A few times, I’ve heard one of my best friends say “wow, I just had a bigger than basketball moment.” Throughout the past year, I’ve really put some thought into those words, which hold more power than you may think. What does this statement mean?
Every athlete has a story and a reason why they do what they do. Maybe for some, it is the fame, the glory or the feeling of being empowered by the hype of the news and media stream when you reach a milestone. Yet, contrary to popular belief, I have realized that, for a lot of athletes, the blood and sweat run much deeper. I was thinking about female athletes, and the difference in pay and publicity they receive compared to men, and I wondered: What is their “why” given those circumstances? Then I wondered, is there a general “why”?
Just before Christmas, the Stanford women’s basketball team volunteered at Saint Anthony’s church in Atherton, serving and preparing food, as well as organizing and wrapping toys for children and those who are less fortunate. The word fortunate in itself was humbling, as we realized how many lives we were touching but most importantly realized that we are privileged and fortunate to represent something greater than ourselves. It is a privilege to have this platform, and privileges, sadly, often tend to be the things we don’t think about, because they have always been there.
We do play on a large stage, for a lot of people who enjoy watching our talent and hard work. However, the stage is not only lit by the revenue of sports fans. It is lit by the people we strive to touch, the vast number of people we meet, the young children we inspire and the determination, dedication and passion that we exemplify in our gameplay. There is more to the thoughts of the little girl asking me for an autograph after a game than just my stat line. That little girl looks up to me; she doesn’t quantify an orange ball and the number of times it goes through the mesh or the fact that I hardly played. She sees ‘STANFORD’ across my chest, and the smile I give back to her when she says ‘thank you’ with her bashful smile and bright, hopeful eyes.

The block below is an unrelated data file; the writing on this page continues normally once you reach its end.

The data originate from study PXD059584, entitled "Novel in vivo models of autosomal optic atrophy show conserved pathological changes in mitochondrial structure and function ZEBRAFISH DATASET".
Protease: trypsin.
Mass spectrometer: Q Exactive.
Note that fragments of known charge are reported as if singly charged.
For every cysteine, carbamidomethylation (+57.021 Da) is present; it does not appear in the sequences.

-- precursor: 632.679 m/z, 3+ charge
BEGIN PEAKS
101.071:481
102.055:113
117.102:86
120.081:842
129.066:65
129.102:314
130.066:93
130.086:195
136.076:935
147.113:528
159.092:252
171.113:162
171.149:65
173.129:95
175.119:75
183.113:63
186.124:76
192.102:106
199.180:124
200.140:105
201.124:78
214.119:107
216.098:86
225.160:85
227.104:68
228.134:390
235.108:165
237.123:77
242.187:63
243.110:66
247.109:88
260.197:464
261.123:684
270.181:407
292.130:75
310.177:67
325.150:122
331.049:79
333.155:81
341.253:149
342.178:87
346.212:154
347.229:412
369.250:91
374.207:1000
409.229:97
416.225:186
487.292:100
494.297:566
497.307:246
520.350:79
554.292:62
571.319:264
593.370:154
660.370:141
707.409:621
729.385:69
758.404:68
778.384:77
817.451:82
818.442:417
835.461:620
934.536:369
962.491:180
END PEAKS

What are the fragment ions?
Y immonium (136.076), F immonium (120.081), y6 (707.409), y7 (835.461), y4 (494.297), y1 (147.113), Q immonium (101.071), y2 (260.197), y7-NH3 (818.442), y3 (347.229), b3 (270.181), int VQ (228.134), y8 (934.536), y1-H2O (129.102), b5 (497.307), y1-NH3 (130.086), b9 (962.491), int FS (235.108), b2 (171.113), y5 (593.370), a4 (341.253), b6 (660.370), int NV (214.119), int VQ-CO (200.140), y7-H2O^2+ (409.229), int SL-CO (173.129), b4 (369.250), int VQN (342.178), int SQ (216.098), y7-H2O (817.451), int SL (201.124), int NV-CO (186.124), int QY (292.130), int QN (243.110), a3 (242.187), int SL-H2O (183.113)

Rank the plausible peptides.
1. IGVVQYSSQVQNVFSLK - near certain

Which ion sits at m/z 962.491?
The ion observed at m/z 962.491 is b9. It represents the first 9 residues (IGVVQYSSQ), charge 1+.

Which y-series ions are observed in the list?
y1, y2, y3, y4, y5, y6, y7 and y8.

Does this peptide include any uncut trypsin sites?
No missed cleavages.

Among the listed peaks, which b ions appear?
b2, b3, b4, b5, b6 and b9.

What we all do as athletes is so much greater than ourselves. Life is bigger than basketball, and life is bigger than how many games you win. Athletes are playing for their families, for their country, for God and for the opportunity to have a voice, and interestingly enough, an athlete’s voice is often the elephant in the room, even with the amount of motivation, love and passion behind it.
Despite everything, here we are, still at ‘why’? What does ‘bigger than basketball’ mean? It encompasses the people we meet, the teammates we love, the raw emotion we show as we play, the things we stand for, or do not stand for, and the lives we touch. Most importantly, it refers to how we stand on this brightly lit stage, where we have to opportunity to say “we can help make the world a better place too.”
Contact Mikaela Brewer at mbrewer8 ‘at’ stanford.edu.